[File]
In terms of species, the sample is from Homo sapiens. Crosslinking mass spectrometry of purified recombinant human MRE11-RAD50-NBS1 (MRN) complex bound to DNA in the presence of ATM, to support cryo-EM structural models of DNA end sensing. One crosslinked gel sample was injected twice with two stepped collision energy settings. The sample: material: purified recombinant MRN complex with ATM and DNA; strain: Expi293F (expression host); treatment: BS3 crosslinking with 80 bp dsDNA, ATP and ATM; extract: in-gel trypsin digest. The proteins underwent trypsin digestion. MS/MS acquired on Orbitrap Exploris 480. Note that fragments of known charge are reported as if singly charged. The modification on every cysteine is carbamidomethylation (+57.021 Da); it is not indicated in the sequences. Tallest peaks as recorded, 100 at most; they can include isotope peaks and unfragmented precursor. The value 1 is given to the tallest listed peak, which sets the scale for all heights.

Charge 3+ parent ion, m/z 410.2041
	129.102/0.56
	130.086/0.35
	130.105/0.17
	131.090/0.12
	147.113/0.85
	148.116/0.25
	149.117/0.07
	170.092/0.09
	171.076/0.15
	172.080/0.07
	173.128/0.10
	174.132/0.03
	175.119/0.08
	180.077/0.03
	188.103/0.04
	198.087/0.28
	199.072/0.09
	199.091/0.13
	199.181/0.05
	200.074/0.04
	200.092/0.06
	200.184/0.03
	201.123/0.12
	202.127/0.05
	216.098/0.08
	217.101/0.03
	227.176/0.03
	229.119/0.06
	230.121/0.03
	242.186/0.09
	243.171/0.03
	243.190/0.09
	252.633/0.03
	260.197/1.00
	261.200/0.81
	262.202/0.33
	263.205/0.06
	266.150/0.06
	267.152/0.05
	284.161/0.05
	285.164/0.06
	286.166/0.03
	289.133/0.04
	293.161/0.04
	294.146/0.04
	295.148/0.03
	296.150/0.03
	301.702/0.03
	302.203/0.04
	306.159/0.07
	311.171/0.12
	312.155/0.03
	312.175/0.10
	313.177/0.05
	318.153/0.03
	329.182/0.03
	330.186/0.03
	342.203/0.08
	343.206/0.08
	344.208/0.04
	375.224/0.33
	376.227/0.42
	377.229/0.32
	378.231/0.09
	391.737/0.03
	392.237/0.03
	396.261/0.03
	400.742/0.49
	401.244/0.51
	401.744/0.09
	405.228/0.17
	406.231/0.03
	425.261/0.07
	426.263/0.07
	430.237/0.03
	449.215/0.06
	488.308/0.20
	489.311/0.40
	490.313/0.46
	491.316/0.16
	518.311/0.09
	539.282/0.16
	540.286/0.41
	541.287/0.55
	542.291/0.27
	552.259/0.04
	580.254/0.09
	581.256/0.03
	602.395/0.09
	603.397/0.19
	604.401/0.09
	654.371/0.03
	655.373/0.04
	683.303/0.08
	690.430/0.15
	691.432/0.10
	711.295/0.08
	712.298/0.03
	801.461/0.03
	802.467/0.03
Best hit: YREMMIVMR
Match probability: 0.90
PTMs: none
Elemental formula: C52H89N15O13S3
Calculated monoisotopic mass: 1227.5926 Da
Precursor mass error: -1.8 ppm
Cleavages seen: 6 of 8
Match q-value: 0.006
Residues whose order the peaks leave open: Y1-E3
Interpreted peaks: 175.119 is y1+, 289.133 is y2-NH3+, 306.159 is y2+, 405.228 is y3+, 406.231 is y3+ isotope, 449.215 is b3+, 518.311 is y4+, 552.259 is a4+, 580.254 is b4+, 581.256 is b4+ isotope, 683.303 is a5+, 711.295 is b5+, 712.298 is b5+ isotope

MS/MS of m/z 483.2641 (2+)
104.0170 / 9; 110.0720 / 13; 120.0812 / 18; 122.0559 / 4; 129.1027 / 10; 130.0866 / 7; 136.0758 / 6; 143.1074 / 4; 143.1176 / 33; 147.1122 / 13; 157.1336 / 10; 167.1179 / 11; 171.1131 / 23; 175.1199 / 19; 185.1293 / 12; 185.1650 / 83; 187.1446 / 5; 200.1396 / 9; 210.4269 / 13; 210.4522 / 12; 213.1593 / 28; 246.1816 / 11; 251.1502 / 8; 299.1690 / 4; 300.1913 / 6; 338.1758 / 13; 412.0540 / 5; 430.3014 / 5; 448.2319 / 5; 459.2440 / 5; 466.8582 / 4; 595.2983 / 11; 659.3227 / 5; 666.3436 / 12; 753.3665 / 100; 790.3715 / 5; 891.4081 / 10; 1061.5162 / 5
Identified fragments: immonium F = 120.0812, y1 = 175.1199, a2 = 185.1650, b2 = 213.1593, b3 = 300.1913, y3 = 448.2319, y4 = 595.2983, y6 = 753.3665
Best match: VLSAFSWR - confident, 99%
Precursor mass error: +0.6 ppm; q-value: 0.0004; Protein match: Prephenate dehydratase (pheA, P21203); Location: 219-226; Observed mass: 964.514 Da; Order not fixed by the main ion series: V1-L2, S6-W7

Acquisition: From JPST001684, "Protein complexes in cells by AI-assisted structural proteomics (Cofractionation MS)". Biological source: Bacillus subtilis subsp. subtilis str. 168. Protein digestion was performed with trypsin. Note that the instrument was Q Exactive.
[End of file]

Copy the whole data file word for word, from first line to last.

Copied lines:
In terms of species, the sample is from Homo sapiens. Crosslinking mass spectrometry of purified recombinant human MRE11-RAD50-NBS1 (MRN) complex bound to DNA in the presence of ATM, to support cryo-EM structural models of DNA end sensing. One crosslinked gel sample was injected twice with two stepped collision energy settings. The sample: material: purified recombinant MRN complex with ATM and DNA; strain: Expi293F (expression host); treatment: BS3 crosslinking with 80 bp dsDNA, ATP and ATM; extract: in-gel trypsin digest. The proteins underwent trypsin digestion. MS/MS acquired on Orbitrap Exploris 480. Note that fragments of known charge are reported as if singly charged. The modification on every cysteine is carbamidomethylation (+57.021 Da); it is not indicated in the sequences. Tallest peaks as recorded, 100 at most; they can include isotope peaks and unfragmented precursor. The value 1 is given to the tallest listed peak, which sets the scale for all heights.

Charge 3+ parent ion, m/z 410.2041
	129.102/0.56
	130.086/0.35
	130.105/0.17
	131.090/0.12
	147.113/0.85
	148.116/0.25
	149.117/0.07
	170.092/0.09
	171.076/0.15
	172.080/0.07
	173.128/0.10
	174.132/0.03
	175.119/0.08
	180.077/0.03
	188.103/0.04
	198.087/0.28
	199.072/0.09
	199.091/0.13
	199.181/0.05
	200.074/0.04
	200.092/0.06
	200.184/0.03
	201.123/0.12
	202.127/0.05
	216.098/0.08
	217.101/0.03
	227.176/0.03
	229.119/0.06
	230.121/0.03
	242.186/0.09
	243.171/0.03
	243.190/0.09
	252.633/0.03
	260.197/1.00
	261.200/0.81
	262.202/0.33
	263.205/0.06
	266.150/0.06
	267.152/0.05
	284.161/0.05
	285.164/0.06
	286.166/0.03
	289.133/0.04
	293.161/0.04
	294.146/0.04
	295.148/0.03
	296.150/0.03
	301.702/0.03
	302.203/0.04
	306.159/0.07
	311.171/0.12
	312.155/0.03
	312.175/0.10
	313.177/0.05
	318.153/0.03
	329.182/0.03
	330.186/0.03
	342.203/0.08
	343.206/0.08
	344.208/0.04
	375.224/0.33
	376.227/0.42
	377.229/0.32
	378.231/0.09
	391.737/0.03
	392.237/0.03
	396.261/0.03
	400.742/0.49
	401.244/0.51
	401.744/0.09
	405.228/0.17
	406.231/0.03
	425.261/0.07
	426.263/0.07
	430.237/0.03
	449.215/0.06
	488.308/0.20
	489.311/0.40
	490.313/0.46
	491.316/0.16
	518.311/0.09
	539.282/0.16
	540.286/0.41
	541.287/0.55
	542.291/0.27
	552.259/0.04
	580.254/0.09
	581.256/0.03
	602.395/0.09
	603.397/0.19
	604.401/0.09
	654.371/0.03
	655.373/0.04
	683.303/0.08
	690.430/0.15
	691.432/0.10
	711.295/0.08
	712.298/0.03
	801.461/0.03
	802.467/0.03
Best hit: YREMMIVMR
Match probability: 0.90
PTMs: none
Elemental formula: C52H89N15O13S3
Calculated monoisotopic mass: 1227.5926 Da
Precursor mass error: -1.8 ppm
Cleavages seen: 6 of 8
Match q-value: 0.006
Residues whose order the peaks leave open: Y1-E3
Interpreted peaks: 175.119 is y1+, 289.133 is y2-NH3+, 306.159 is y2+, 405.228 is y3+, 406.231 is y3+ isotope, 449.215 is b3+, 518.311 is y4+, 552.259 is a4+, 580.254 is b4+, 581.256 is b4+ isotope, 683.303 is a5+, 711.295 is b5+, 712.298 is b5+ isotope

MS/MS of m/z 483.2641 (2+)
104.0170 / 9; 110.0720 / 13; 120.0812 / 18; 122.0559 / 4; 129.1027 / 10; 130.0866 / 7; 136.0758 / 6; 143.1074 / 4; 143.1176 / 33; 147.1122 / 13; 157.1336 / 10; 167.1179 / 11; 171.1131 / 23; 175.1199 / 19; 185.1293 / 12; 185.1650 / 83; 187.1446 / 5; 200.1396 / 9; 210.4269 / 13; 210.4522 / 12; 213.1593 / 28; 246.1816 / 11; 251.1502 / 8; 299.1690 / 4; 300.1913 / 6; 338.1758 / 13; 412.0540 / 5; 430.3014 / 5; 448.2319 / 5; 459.2440 / 5; 466.8582 / 4; 595.2983 / 11; 659.3227 / 5; 666.3436 / 12; 753.3665 / 100; 790.3715 / 5; 891.4081 / 10; 1061.5162 / 5
Identified fragments: immonium F = 120.0812, y1 = 175.1199, a2 = 185.1650, b2 = 213.1593, b3 = 300.1913, y3 = 448.2319, y4 = 595.2983, y6 = 753.3665
Best match: VLSAFSWR - confident, 99%
Precursor mass error: +0.6 ppm; q-value: 0.0004; Protein match: Prephenate dehydratase (pheA, P21203); Location: 219-226; Observed mass: 964.514 Da; Order not fixed by the main ion series: V1-L2, S6-W7

Acquisition: From JPST001684, "Protein complexes in cells by AI-assisted structural proteomics (Cofractionation MS)". Biological source: Bacillus subtilis subsp. subtilis str. 168. Protein digestion was performed with trypsin. Note that the instrument was Q Exactive.